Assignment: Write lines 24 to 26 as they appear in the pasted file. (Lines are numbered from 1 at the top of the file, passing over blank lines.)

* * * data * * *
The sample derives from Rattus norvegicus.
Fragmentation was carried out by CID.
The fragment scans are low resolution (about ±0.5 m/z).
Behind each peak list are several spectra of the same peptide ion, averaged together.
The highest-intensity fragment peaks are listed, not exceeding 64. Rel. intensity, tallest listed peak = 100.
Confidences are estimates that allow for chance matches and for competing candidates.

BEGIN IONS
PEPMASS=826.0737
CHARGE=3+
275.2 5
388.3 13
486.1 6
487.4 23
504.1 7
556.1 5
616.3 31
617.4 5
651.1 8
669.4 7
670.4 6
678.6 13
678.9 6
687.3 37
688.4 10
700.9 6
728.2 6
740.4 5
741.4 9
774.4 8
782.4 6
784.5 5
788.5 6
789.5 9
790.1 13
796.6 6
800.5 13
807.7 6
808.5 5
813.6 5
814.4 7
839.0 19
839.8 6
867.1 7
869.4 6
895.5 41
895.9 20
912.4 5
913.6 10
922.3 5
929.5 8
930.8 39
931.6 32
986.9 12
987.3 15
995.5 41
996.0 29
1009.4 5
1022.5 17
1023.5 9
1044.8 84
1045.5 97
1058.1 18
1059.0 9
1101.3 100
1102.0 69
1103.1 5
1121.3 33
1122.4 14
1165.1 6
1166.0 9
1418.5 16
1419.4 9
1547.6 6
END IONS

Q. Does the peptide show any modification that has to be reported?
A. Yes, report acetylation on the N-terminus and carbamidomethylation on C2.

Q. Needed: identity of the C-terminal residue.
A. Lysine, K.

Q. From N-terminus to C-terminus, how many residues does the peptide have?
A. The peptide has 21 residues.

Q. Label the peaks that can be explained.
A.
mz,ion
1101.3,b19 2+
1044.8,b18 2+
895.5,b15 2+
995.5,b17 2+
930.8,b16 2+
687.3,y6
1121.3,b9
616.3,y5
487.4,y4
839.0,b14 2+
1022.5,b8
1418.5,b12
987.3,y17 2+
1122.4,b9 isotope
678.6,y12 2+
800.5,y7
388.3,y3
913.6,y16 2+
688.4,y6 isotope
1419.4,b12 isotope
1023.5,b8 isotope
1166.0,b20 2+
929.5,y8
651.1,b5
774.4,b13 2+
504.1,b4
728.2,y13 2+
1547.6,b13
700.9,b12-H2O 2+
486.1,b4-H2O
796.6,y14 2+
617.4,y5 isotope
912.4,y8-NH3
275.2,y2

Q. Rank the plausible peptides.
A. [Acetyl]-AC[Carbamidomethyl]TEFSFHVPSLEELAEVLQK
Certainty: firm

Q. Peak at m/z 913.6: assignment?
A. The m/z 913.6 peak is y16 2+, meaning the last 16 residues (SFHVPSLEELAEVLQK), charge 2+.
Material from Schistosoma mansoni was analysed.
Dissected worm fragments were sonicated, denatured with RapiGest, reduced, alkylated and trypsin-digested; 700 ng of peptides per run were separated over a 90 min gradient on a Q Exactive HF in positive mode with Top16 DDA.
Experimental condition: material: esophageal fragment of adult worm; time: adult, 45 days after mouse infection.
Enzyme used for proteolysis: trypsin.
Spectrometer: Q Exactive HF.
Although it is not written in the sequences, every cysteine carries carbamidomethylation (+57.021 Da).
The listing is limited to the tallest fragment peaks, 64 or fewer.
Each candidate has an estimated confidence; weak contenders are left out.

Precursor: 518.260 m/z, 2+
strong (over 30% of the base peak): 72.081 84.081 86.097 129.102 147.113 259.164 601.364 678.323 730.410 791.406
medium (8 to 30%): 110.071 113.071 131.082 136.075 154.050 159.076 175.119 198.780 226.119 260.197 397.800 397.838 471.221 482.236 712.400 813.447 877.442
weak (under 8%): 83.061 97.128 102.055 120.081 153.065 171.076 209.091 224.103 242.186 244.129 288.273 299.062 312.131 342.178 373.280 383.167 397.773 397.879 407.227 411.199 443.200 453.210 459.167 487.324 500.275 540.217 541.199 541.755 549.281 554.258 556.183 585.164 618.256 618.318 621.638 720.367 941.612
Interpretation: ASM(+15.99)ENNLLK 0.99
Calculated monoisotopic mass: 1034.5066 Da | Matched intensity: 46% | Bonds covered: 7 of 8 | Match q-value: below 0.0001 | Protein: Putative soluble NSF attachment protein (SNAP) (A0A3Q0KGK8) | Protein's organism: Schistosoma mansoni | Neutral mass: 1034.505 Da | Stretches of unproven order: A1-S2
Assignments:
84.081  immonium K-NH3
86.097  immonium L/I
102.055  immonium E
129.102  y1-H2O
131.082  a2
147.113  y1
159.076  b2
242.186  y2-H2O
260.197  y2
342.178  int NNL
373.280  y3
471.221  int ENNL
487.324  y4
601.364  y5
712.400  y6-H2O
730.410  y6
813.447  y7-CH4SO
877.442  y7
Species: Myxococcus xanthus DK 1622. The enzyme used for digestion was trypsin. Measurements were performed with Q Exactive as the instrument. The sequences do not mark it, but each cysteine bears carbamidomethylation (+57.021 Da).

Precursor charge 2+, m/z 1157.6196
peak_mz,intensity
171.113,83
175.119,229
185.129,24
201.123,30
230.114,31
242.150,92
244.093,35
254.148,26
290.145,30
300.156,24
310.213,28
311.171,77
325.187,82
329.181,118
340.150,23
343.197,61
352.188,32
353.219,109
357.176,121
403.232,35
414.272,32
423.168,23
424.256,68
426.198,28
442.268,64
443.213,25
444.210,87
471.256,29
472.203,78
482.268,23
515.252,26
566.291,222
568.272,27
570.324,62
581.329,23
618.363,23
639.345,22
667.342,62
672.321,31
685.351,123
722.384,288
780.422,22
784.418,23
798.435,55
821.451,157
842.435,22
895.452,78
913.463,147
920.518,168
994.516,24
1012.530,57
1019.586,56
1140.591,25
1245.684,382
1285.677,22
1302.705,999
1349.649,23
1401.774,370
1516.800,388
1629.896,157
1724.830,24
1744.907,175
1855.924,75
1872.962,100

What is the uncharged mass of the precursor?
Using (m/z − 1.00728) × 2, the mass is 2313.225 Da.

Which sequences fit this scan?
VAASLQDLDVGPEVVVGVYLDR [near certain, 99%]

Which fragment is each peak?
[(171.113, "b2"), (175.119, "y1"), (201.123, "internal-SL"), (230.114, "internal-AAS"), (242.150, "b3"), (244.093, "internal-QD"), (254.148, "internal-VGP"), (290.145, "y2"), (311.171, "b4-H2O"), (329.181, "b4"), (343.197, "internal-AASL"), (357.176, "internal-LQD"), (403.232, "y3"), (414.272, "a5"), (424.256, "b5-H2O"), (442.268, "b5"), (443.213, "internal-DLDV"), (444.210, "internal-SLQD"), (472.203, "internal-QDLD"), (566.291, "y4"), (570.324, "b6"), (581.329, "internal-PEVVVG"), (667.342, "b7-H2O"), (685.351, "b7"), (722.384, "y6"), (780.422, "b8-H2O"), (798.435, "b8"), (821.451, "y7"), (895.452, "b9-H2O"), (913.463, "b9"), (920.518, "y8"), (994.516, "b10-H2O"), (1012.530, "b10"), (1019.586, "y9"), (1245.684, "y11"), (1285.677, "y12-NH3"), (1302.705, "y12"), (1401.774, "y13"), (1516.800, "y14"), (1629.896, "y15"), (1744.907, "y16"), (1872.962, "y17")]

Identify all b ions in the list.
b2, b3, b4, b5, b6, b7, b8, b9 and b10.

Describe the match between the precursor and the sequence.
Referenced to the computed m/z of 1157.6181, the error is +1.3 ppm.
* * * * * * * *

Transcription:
688.4 10
700.9 6
728.2 6